Chromosomal instability is the gain or loss of chromosomal segments due to the over-activation of oncogenes or de-activation of tumor suppressor genes leading to uncontrolled cellular growth. Chromosomal instability can lead to an alteration in the chromosomal number, molecular changes in chromosome 5q, 18q, and 17p, and mutations in APC and K-RAS.
Microsatellite instability or the mutator phenotype/mismatch repair pathway: Mutations in the DNA mismatch repair enzymes lead to the transformation of polyps into carcinoma, especially in Lynch syndrome and sporadic cases. The mismatch repair mutation leads to an accumulation of microsatellites within the DNA. Hereditary non-polyposis colorectal cancer is a result of a germline mutation in the mismatch repair genes, while methylation of the hMLH1 mismatch repair gene leads to sporadic disease.
Hypermethylation phenotype pathway: Hypermethylation of certain genes leads to the silencing of their expression.
Oncogenes are normal cellular genes that promote cellular growth. Gain-of-function mutations lead to uncontrolled cellular growth and multiplication. RAS, SRC, MYC, and HER2 are examples of cellular oncogenes.
G-protein coupled receptors activate RAS oncogenes, which transmit growth factor signals to the nucleus. RAS mutation prevents lysis of the activated GTP with continuous signaling and proliferation. RAS mutation is associated with resistance to treatment against growth factors receptors, e.g., anti-epidermal growth factor receptor (EGFR) chemotherapy.
Tumor suppressor genes control cell division and proliferation. Loss-of-function mutations in both alleles lead to the loss of inhibition control over cell division and proliferation. The retinoblastoma tumor suppressor gene has either two somatic mutations in both alleles or one somatic mutation in a single cell with an inherited mutation of the other allele. Examples of tumor suppressor gene mutations include APC, P53, DCC, SMAD2, and SMAD4. P53 mutation on chromosome 17p is common in colorectal cancer. The P53 gene is responsible for cell cycle arrest during times of stress via activation of several genes and proteins which promote and apoptosis.
APC mutation is present in most cases of sporadic colorectal cancer and cases of FAP. The APC gene can be silenced via the Wnt pathway by phosphorylation and degradation of beta-catenin in the nucleus. Mutations of APC lead to the loss of the regulatory effect and accumulation of beta-catenin which, in turn, activates transcription factor Tcf-4. Activation of this pathway prevents the arrest of cell division, differentiation, and apoptosis. This further leads to the activation of the gastrin/cholecystokinin receptors, which in turn leads to inhibition of apoptosis and increase in cellular proliferation. SMAD4 mutation is associated with juvenile polyposis and sporadic cases of colorectal cancer as it acts as the central mediator in the TGF-β pathway.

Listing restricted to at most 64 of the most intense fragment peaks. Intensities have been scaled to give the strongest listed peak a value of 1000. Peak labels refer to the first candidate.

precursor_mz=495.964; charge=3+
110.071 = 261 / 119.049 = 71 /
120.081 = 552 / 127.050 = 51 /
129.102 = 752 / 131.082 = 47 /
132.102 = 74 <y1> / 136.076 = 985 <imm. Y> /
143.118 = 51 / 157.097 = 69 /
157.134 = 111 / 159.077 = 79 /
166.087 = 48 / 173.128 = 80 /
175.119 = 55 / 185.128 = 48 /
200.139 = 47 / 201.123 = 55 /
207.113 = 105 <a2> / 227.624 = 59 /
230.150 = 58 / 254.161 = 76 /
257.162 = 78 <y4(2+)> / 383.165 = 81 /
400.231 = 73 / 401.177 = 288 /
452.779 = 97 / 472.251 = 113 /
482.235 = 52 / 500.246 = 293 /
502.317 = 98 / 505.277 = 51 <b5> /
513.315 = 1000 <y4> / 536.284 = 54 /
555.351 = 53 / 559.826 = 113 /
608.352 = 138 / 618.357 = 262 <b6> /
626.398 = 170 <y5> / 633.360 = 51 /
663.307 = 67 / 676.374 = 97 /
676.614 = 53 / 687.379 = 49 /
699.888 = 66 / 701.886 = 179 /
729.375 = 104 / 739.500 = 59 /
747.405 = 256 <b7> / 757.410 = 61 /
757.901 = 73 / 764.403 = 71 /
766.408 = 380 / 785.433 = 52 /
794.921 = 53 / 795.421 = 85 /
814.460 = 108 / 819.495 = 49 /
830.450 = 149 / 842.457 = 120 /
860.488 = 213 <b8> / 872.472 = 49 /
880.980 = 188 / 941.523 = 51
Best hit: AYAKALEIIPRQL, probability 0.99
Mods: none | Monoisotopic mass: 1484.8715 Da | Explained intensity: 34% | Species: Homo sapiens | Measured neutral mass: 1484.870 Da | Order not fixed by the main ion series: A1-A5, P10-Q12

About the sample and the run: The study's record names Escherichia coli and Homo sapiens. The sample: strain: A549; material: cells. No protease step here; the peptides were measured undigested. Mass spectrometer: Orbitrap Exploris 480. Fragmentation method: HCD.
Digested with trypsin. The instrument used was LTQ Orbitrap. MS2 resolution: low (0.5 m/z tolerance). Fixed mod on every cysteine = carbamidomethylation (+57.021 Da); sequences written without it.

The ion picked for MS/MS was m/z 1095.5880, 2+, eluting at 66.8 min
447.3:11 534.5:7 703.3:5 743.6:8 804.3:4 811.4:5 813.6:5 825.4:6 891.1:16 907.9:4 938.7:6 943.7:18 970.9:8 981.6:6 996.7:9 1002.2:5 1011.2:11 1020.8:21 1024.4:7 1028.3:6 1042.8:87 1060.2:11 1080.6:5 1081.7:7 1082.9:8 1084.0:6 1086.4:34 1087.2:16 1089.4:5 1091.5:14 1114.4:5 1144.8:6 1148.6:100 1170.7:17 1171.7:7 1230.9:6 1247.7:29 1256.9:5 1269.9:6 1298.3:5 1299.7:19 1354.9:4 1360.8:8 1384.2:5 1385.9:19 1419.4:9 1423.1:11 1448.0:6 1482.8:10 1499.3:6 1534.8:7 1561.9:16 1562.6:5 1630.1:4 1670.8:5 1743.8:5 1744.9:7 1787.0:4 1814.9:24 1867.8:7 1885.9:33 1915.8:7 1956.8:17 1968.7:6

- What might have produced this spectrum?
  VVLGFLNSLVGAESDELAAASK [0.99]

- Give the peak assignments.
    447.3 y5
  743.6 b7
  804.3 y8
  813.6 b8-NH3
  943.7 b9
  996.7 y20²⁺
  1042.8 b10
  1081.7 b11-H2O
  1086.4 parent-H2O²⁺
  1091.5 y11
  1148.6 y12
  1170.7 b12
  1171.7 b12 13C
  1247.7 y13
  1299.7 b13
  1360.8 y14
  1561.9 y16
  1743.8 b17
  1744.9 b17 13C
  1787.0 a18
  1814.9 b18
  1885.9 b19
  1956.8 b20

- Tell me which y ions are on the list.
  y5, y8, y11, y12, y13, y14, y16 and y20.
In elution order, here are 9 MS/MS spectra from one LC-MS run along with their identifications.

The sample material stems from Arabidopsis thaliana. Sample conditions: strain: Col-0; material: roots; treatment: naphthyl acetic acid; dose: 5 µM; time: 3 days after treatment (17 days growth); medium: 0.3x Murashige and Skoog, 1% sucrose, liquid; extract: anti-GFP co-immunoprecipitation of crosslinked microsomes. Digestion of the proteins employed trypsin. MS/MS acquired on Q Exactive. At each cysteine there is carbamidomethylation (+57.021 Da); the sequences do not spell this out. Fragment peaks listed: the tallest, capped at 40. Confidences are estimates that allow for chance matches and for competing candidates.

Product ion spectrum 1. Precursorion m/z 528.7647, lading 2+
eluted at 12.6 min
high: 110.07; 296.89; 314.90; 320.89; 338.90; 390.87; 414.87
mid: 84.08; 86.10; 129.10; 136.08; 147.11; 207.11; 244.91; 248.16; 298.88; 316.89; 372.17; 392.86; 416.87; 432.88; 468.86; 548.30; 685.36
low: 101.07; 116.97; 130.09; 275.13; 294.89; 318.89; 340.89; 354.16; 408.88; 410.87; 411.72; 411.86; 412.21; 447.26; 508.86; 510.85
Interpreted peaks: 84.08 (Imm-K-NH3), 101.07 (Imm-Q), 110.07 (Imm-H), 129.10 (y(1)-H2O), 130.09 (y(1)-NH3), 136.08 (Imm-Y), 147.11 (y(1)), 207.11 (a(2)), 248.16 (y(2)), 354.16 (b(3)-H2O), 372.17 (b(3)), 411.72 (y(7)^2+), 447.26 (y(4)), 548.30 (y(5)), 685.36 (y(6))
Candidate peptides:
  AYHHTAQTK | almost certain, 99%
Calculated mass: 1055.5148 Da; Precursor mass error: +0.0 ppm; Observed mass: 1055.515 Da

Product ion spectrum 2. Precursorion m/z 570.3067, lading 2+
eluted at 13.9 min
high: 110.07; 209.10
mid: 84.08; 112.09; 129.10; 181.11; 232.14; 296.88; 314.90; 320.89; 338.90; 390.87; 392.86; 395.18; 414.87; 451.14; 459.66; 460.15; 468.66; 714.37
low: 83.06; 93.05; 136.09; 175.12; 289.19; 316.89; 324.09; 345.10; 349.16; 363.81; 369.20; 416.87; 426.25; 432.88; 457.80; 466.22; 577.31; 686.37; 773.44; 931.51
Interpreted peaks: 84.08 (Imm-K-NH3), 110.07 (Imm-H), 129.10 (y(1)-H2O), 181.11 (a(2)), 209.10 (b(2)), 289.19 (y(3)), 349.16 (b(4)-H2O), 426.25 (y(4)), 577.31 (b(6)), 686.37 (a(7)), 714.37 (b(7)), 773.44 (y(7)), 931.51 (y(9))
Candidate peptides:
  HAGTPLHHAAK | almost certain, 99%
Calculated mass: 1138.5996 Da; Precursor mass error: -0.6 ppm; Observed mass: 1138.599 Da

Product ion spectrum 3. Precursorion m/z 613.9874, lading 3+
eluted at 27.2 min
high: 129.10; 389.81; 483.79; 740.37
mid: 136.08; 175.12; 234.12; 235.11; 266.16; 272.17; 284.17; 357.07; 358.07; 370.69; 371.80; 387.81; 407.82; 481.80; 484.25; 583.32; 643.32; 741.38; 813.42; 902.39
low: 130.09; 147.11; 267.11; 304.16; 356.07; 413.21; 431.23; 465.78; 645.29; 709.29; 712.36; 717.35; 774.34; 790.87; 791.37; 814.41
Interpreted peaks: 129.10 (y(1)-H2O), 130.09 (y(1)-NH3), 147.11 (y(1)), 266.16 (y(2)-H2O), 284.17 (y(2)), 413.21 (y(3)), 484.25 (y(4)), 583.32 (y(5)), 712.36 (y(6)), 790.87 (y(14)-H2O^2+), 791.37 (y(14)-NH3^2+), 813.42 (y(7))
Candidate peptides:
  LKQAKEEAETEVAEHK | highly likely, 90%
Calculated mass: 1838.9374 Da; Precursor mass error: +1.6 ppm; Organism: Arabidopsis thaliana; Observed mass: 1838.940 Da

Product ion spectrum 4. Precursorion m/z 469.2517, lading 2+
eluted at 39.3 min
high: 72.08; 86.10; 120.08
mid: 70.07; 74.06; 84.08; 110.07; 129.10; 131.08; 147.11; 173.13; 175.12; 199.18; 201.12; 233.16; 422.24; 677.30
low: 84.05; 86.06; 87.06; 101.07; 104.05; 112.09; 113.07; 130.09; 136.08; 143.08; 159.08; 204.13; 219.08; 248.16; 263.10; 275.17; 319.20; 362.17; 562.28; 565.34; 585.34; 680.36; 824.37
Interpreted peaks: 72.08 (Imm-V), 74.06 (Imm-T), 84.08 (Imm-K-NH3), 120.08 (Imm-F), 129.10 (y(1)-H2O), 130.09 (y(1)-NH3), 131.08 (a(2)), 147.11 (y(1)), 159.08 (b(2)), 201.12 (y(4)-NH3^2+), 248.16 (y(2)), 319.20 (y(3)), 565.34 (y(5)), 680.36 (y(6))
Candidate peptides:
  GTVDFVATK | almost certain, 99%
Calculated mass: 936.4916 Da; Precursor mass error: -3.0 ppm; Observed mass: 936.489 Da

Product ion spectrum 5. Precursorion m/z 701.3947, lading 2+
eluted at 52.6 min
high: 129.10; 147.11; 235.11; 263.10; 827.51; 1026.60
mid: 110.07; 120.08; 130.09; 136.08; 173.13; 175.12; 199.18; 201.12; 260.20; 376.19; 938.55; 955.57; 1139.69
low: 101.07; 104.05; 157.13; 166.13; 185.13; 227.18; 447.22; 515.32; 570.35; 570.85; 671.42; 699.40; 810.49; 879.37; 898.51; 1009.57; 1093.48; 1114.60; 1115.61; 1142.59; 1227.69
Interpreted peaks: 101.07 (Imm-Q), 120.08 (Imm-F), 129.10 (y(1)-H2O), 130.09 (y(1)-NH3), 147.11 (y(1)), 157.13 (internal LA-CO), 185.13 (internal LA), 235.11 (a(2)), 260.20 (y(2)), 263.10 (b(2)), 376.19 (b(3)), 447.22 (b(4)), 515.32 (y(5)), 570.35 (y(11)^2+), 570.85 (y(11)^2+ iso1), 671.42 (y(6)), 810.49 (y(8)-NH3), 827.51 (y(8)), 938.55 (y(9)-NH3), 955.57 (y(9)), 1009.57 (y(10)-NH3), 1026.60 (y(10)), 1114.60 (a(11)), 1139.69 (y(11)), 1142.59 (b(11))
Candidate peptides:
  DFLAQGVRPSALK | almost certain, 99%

Germline mutation in the base excision repair gene mutY homolog, MUTYH, is also associated with FAP and known as MUTYH-associated polyposis.
Cyclooxygenase inhibitors, including aspirin and sulindac, exert protective effects and prevent the progression of adenomatous polyps to colorectal cancer. Sulindac is helpful in patients with FAP and known to cause regression of colorectal polyps.
Management of Colonic Polyps
Colonoscopy remains the screening modality of choice for the detection of colonic polyps. This procedure is more suitable for the detection of polyps > 5 mm, especially in the descending colon. It is preferred over CT colonography for polyp removal and biopsy.
Excision of adenomatous tissue is the treatment of choice unless the polyps are present in large numbers. Tissues from multiple lesions should be collected for biopsy to exclude metaplasia. Adenomas > 2 cm are excised during follow-up colonoscopy after three months to ensure the removal of residual lesions or metachronous adenomas. Follow-up colonoscopy after resection varies depending on the size of the adenoma. Follow-up colonoscopy should be performed after ten years if no adenomatous polyps were detected during the first colonoscopy.
If one or two small tubular adenomas measuring < 10 mm are detected, a colonoscopy should be repeated after five years. Patients with more than three adenomas or those with advanced adenomas that are villous and large with high-grade metaplasia should be followed up after three years. Patients with small serrated polyps without dysplasia should undergo colonoscopy after five years. If the polyps are > 10 mm and show signs of dysplasia, a colonoscopy should be advised after three years.
Prevention of Colonic Polyps and Colorectal Cancer
A high-fiber diet rich in fresh fruits and vegetables, and abstinence from alcohol and smoking may prevent colorectal cancer. Aspirin has a proven protective role in preventing metachronous adenomas and colon cancer. COX-2 inhibitors, such as celecoxib, have been used with success in the prevention of colorectal cancer; however, they are associated with an increased risk of cerebrovascular incidents and heart attacks, which limit their use in high doses.